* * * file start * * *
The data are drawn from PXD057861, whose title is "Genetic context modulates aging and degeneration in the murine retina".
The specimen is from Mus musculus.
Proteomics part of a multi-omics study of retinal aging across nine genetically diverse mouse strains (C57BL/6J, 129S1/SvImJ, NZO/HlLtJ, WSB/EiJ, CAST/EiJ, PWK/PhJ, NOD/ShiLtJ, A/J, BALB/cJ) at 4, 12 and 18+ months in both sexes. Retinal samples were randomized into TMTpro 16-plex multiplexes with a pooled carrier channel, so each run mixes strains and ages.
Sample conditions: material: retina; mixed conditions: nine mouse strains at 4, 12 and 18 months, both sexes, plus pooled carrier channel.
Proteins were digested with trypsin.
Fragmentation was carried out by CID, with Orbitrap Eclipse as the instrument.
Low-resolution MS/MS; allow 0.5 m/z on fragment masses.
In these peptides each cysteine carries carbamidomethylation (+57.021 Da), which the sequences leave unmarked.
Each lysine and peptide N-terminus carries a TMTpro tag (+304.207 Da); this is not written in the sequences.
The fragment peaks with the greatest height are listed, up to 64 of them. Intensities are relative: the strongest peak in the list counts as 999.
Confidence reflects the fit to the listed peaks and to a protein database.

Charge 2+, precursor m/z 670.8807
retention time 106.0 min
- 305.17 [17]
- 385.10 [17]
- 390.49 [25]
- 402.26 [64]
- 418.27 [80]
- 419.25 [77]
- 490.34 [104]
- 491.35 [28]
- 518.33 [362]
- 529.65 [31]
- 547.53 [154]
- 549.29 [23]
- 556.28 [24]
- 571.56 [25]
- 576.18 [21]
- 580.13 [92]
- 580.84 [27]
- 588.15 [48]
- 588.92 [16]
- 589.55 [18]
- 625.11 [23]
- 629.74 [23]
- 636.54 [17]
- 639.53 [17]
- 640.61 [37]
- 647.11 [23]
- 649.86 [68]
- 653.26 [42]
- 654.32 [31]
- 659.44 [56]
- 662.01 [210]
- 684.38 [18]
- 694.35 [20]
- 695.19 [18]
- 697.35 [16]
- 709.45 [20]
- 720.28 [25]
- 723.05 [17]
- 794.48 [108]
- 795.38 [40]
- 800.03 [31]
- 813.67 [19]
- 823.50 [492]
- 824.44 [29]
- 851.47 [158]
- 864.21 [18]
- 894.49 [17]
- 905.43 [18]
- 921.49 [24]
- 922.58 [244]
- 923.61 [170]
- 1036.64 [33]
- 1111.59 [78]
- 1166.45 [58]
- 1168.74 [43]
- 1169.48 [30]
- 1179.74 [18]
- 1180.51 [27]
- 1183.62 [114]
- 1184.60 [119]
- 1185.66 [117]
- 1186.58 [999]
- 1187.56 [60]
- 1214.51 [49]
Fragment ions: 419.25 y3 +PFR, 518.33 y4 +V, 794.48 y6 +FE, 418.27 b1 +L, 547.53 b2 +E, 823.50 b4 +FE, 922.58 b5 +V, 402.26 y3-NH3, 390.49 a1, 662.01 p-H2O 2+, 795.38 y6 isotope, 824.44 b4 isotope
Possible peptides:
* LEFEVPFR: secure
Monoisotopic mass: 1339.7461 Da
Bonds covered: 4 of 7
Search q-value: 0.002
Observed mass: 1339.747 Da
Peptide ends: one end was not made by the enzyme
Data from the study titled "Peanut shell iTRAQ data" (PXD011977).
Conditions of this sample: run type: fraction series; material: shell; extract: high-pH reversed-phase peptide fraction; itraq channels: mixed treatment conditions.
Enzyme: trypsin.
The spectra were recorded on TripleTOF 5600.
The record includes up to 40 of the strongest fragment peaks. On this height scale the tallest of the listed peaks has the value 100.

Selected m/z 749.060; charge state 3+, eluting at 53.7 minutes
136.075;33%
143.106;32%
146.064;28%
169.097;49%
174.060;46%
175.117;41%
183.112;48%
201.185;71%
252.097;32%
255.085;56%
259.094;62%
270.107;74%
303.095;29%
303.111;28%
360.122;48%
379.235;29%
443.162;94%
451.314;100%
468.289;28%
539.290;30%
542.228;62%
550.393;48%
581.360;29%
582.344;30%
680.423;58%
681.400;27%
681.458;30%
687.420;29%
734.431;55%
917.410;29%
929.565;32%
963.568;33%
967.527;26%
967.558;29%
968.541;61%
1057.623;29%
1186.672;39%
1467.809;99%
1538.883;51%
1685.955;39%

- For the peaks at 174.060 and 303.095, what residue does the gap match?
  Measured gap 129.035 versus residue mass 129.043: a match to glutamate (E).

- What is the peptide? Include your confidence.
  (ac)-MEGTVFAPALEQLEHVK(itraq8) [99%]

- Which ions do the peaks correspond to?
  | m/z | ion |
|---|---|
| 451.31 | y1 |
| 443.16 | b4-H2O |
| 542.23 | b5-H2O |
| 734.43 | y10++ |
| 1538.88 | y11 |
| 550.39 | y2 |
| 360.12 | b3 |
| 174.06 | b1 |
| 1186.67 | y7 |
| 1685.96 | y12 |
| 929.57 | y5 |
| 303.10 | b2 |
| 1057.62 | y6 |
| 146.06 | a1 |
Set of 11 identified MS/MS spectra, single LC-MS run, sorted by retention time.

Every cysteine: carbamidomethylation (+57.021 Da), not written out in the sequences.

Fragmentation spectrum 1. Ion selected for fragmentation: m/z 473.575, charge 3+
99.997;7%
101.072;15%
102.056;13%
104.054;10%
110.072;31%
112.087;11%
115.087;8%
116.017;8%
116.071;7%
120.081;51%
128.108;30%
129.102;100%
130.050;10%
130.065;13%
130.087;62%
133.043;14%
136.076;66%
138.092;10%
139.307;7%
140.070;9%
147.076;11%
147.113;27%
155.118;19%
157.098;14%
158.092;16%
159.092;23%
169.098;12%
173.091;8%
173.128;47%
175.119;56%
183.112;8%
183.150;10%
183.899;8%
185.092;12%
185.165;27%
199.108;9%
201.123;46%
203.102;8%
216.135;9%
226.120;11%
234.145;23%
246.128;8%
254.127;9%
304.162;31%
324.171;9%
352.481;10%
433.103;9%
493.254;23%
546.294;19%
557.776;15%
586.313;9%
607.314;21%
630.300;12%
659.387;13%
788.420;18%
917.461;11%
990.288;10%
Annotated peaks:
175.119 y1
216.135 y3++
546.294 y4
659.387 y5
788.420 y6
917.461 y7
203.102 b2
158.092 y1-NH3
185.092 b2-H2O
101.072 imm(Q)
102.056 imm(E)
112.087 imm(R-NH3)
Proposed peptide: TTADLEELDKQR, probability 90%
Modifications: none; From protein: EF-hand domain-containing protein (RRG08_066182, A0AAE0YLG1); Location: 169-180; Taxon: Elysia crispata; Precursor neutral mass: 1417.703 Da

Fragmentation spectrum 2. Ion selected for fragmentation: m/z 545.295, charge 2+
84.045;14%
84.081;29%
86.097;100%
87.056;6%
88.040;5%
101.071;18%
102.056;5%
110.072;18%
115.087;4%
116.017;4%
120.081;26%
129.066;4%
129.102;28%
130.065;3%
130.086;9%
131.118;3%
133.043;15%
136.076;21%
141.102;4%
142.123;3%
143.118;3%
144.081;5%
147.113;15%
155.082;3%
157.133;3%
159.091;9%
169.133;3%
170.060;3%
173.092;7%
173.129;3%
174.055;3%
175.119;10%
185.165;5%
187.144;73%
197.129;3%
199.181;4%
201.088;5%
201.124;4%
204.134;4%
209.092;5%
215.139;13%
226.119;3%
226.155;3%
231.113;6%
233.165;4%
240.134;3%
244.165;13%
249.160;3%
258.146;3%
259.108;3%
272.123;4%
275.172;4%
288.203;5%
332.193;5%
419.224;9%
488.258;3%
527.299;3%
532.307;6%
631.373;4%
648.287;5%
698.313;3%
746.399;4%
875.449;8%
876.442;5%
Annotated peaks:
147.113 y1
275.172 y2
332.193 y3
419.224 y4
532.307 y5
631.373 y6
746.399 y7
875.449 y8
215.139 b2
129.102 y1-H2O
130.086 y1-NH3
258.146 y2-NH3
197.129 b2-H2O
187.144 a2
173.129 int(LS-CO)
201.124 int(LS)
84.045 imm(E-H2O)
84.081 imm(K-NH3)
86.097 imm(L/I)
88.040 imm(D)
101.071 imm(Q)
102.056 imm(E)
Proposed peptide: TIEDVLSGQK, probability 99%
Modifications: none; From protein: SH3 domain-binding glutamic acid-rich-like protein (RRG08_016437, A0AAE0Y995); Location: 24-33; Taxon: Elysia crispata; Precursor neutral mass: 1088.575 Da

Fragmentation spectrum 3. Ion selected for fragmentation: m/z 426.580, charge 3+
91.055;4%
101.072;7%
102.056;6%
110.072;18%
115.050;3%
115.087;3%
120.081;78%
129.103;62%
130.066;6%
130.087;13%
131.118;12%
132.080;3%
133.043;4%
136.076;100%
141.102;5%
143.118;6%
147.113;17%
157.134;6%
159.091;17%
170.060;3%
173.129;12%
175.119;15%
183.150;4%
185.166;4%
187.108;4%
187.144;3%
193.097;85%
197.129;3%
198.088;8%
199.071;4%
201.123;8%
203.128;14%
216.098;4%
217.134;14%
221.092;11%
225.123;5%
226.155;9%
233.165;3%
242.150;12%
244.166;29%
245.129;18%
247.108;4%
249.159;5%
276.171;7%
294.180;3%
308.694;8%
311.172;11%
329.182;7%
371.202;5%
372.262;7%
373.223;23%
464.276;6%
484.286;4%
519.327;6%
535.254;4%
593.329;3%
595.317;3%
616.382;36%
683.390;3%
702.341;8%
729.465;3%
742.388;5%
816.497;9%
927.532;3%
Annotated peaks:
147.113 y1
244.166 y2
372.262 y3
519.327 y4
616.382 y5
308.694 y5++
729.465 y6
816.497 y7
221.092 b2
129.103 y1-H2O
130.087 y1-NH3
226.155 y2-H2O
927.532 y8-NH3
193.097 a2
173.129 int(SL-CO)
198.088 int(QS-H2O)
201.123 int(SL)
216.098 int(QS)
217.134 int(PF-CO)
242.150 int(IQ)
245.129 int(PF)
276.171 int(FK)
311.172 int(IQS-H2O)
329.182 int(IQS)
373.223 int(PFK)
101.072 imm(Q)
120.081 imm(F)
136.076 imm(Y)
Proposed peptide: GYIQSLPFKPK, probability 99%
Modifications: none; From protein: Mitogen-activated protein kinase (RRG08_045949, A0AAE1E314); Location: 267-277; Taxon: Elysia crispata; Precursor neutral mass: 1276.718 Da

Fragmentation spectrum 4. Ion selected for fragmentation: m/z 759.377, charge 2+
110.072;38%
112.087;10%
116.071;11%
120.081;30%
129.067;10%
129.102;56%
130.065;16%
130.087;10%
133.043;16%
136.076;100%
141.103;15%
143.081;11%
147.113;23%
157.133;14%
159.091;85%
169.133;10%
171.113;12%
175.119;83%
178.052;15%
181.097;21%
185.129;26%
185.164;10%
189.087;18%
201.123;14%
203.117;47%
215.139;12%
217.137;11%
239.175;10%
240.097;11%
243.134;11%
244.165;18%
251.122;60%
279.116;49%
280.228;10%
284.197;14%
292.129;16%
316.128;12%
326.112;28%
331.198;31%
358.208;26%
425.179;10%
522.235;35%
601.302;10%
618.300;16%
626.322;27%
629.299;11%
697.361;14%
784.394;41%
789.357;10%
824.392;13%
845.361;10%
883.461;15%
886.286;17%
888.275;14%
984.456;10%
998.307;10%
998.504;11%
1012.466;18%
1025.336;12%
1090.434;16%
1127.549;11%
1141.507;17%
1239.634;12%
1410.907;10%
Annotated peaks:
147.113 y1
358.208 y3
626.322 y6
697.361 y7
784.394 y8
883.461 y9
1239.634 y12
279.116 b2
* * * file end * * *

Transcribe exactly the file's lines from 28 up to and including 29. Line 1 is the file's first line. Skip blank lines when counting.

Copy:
- 576.18 [21]
- 580.13 [92]